From: Patrick Crispen
Subject: TOURBUS - 21 Sep 2006 - Game Reviews / Captivate
Howdy, y'all, and greetings once again from deep behind the orange curtain in beautiful Irvine, California, where our famous spinach salad now comes with 25% more E. coli O157:H7. Mmmm.
With the holidays rapidly approaching, you may be considering plunking down your hard earned money to purchase a video game or two. But how can you tell which video games are truly awesome and which ones are the modern-day equivalent of the Atari 2600 game "ET" [widely considered to be the worst video game of all time -- see http://tinyurl.com/q2nl5]? With many video games now costing upwards of US$50 a pop, that's a pretty important question to ask.
There are a bunch of video game review sites out there -- GameSpot, GameZone, IGN, and so on -- but today's first stop is at a site we've visited before: MetaCritic. MetaCritic is a free website that aggregates professional media reviews about movies, DVDs, television shows, music, books, and games. If you go to
and choose your gaming platform [Playstation, Xbox, Nintendo, or PC] on the left side of the page, you'll see a huge list of the latest games available for your gaming platform. The numbers and the colors next to the title of each game give you that game's average score on a scale from 1 to 100, telling you if that game has received good reviews or not. Red means bad, green means good. If you click on the title of a particular game, you are taken to a page that shows you that game's average "metascore" as well as DOZENS of brief snippets from mainstream media reviews of that particular game. Click on one of those snippets to read the full review.
With a quick trip to MetaCritic you'll learn that "The Elder Scrolls IV: Oblivion" is absolutely awesome [a fact to which I can attest] and that "Bomberman: Act Zero" blows chunks.
Once MetaCritic tells you which games are worth your time and money, hop on over to
to see what those games looks like. Gametrailers.com offers a "vast library of unmarked, high-resolution video game trailers and gameplay that [you] can download or stream immediately to [your] computer." Most of the videos are available in both QuickTime and Windows Media formats and a few are available in hi def.
If you want to see what Oblivion looks like in action, check out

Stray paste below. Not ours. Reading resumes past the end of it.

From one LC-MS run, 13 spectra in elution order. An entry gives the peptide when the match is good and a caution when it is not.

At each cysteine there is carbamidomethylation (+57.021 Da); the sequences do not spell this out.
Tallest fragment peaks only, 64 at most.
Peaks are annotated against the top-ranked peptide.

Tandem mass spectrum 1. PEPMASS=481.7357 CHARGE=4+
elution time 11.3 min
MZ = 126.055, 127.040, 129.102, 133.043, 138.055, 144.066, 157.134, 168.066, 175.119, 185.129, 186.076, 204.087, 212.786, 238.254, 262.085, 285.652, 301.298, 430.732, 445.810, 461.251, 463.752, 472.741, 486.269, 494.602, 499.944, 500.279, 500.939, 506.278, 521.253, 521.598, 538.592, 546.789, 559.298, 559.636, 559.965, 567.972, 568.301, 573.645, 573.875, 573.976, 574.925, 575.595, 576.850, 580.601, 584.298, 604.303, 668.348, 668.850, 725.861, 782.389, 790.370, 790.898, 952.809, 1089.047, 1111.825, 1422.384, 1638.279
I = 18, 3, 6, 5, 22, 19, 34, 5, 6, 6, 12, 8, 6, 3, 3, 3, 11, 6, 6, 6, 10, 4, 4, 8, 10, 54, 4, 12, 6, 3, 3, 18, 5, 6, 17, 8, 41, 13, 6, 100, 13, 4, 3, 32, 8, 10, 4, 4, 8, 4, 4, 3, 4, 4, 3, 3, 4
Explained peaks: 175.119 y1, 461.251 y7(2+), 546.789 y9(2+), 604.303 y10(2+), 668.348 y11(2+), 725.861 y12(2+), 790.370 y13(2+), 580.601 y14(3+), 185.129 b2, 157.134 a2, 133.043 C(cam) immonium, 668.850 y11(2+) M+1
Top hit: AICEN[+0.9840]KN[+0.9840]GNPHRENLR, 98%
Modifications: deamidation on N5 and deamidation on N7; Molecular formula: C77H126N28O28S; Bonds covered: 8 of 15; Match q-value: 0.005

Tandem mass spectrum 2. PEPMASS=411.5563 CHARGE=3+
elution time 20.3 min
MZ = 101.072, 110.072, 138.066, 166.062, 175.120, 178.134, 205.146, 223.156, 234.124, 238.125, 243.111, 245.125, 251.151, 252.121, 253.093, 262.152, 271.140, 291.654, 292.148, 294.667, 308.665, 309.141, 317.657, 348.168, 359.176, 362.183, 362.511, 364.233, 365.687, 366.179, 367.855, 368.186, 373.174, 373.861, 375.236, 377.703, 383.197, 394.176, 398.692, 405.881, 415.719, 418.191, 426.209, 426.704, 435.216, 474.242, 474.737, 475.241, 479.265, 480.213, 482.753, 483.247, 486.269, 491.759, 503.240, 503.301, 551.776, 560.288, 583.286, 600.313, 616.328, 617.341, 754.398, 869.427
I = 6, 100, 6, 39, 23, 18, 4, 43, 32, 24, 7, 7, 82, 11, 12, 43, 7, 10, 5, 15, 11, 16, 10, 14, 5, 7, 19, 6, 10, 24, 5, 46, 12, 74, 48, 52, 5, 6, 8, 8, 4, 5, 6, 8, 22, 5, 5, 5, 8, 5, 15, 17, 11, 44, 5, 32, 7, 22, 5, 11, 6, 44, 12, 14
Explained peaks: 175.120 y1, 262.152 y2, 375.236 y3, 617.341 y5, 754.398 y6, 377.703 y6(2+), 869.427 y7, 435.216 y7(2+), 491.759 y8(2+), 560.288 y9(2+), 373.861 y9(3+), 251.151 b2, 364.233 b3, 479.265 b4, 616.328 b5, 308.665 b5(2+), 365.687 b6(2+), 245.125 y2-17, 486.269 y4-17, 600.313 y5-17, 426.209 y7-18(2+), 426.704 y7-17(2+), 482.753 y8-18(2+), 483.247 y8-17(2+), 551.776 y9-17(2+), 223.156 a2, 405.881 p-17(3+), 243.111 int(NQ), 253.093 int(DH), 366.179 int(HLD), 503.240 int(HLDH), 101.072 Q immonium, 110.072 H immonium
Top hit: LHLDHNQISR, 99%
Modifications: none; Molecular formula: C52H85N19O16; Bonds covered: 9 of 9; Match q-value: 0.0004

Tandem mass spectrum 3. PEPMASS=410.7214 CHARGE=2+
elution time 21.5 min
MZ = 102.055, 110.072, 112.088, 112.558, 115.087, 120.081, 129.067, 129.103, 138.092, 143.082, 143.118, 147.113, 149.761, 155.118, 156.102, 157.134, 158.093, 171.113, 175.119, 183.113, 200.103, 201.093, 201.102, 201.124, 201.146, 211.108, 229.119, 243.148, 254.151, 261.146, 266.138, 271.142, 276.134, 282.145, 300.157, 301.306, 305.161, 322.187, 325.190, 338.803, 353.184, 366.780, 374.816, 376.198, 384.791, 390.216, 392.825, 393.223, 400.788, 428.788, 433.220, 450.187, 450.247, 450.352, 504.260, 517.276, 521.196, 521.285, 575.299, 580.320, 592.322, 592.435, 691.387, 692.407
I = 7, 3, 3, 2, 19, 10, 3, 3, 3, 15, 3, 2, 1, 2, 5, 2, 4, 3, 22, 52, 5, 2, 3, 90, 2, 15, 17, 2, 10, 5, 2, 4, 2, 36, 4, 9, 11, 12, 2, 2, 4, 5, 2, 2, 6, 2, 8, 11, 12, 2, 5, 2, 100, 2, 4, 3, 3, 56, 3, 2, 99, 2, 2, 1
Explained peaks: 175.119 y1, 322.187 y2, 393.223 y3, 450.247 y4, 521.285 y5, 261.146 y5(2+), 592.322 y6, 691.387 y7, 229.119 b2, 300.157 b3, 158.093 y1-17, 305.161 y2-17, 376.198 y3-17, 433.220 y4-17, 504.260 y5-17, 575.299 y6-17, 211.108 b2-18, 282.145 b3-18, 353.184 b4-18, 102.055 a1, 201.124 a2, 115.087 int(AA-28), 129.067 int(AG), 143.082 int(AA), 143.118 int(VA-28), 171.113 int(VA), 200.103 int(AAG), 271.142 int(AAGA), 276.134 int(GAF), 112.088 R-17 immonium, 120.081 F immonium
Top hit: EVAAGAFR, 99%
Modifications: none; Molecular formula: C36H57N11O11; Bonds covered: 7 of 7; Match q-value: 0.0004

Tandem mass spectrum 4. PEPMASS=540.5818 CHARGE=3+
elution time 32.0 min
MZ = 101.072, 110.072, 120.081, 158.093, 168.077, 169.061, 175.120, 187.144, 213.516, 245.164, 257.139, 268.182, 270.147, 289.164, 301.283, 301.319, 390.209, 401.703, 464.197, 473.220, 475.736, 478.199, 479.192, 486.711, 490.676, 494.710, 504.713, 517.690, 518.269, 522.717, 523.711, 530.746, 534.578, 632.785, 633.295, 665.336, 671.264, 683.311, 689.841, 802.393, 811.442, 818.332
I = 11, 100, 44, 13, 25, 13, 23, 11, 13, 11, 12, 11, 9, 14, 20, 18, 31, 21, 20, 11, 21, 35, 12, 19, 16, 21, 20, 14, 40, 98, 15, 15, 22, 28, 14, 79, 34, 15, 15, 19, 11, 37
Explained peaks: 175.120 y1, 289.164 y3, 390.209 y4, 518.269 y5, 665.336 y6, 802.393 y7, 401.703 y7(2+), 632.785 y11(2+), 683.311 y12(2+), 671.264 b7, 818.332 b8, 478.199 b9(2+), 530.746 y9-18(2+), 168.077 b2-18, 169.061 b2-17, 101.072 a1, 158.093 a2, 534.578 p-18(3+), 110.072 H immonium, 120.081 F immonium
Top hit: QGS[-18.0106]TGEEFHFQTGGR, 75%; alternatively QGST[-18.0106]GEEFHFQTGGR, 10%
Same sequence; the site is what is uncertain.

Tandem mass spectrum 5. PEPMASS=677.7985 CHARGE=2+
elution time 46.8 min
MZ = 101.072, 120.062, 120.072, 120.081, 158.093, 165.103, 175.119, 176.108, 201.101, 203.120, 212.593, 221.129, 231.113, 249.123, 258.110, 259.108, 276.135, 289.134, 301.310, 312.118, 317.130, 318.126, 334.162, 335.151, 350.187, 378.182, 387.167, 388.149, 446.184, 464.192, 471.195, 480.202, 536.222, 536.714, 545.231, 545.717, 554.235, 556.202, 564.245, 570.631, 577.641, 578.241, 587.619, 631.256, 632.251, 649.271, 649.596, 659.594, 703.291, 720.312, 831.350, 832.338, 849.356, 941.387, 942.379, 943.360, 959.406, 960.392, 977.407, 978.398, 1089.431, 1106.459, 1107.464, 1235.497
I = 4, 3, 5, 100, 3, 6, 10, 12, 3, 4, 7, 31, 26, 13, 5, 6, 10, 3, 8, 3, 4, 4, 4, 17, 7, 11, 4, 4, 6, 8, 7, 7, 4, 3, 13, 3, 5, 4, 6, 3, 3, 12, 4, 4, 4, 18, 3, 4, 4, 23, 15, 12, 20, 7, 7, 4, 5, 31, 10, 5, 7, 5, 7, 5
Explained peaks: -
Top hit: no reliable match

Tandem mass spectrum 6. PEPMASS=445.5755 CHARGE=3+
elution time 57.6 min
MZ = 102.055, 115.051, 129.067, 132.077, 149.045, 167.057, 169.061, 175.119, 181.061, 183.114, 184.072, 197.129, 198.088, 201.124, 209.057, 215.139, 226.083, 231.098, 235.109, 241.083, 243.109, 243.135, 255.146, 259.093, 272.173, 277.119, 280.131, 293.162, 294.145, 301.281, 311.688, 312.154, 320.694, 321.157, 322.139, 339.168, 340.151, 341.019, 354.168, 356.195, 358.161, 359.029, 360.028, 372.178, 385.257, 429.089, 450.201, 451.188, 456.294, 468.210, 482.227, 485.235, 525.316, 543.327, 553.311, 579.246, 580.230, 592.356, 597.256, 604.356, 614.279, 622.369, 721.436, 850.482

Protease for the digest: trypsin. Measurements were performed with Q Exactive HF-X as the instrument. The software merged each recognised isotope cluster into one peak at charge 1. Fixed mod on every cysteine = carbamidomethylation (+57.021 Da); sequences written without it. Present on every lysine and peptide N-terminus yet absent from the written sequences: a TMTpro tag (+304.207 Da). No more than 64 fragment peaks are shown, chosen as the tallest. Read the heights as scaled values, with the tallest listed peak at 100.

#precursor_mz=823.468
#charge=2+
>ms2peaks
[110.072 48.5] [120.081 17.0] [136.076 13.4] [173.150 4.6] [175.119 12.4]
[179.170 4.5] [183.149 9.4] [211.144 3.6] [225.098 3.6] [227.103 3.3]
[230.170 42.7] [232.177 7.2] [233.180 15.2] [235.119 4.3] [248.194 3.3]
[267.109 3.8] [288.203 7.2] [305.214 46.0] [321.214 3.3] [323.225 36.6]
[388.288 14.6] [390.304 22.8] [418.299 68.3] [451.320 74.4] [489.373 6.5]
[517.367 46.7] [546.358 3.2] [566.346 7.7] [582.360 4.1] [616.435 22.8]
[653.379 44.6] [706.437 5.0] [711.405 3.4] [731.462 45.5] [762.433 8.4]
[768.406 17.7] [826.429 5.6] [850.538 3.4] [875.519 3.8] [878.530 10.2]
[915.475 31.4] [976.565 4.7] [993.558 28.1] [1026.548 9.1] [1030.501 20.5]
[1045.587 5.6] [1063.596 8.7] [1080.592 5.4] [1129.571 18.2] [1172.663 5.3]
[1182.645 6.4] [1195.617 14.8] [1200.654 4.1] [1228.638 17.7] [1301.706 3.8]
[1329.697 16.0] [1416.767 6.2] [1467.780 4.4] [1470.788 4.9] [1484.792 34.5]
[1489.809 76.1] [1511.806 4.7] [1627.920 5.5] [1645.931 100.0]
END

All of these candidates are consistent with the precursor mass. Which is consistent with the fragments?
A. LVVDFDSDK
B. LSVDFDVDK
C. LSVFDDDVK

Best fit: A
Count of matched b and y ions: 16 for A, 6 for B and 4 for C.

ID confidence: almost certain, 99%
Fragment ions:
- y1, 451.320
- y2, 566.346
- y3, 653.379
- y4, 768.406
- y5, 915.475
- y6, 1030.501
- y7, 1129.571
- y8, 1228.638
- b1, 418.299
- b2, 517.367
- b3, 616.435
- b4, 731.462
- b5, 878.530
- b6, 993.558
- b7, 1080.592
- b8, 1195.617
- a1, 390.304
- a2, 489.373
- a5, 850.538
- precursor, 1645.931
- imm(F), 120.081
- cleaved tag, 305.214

for a Windows Media player format movie or
for a QuickTime movie of someone walking around Oblivion’s different terrains. [I think the guy who recorded this was drunk -- he crashed his horse into a tree.]
Anyway, before you purchase your next video game, head on over to MetaCritic to read the reviews and then visit GameTrailers to watch a video or two of what the game looks like in real life.
[Full disclosure: I am an Adobe E-Champion and was a beta tester for Captivate 2. I am also quite tall. And I like cupcakes.]
Throughout the Fall, Adobe will be holding a series of one-hour e- seminars demonstrating what's new in Adobe Captivate 2. Captivate is Adobe's screen recording software and was formerly Macromedia Captivate 1, formerly eHelp RoboDemo, formerly Constantinople, formerly the artist known as Prince. While the software isn't free [sorry about that] these e-seminars are free and are offered entirely online. All you'll need is a computer with a web browser [like Internet Explorer or Mozilla Firefox], Macromedia Flash player, and an internet connection. Voice-Over IP will broadcast over your computer if you have audio. Alternatively, audio is available via telephone. Access details will be provided once you register.
for a list of dates and times or to register. Note that there will be a special "Adobe Captivate 2 for Education" e-seminar on Tuesday, September 26, from 3:00 PM - 4:00 PM Eastern [12:00 PM - 1:00 PM Pacific]
Talking about education, if you are looking for a wonderful, free handbook on how to teach -- and you don't want to trundle off to the library to steal the 793rd edition of McKeachie [ISBN 0618515569] -- check out
Created by our friends at the Federal Aviation Administration, this is a 185 page Aviation Instructors Handbook that, oddly, has almost nothing to do with aviation. Instead, the handbook teaches you how to teach others, introducing you to learning theory, educational psychology, effective communication, teaching methods, and much more. Think of this as a summary of most of the stuff they teach in ed school. And, since your [or at least my] tax dollars paid for this, feel free to steal and redistribute this as often as you would like.
Special thanks go to Kevin Kelly for posting this on his Cool Tools blog at http://www.kk.org/cooltools/.
That's it for today. Have a safe and happy week, and we'll talk again soon.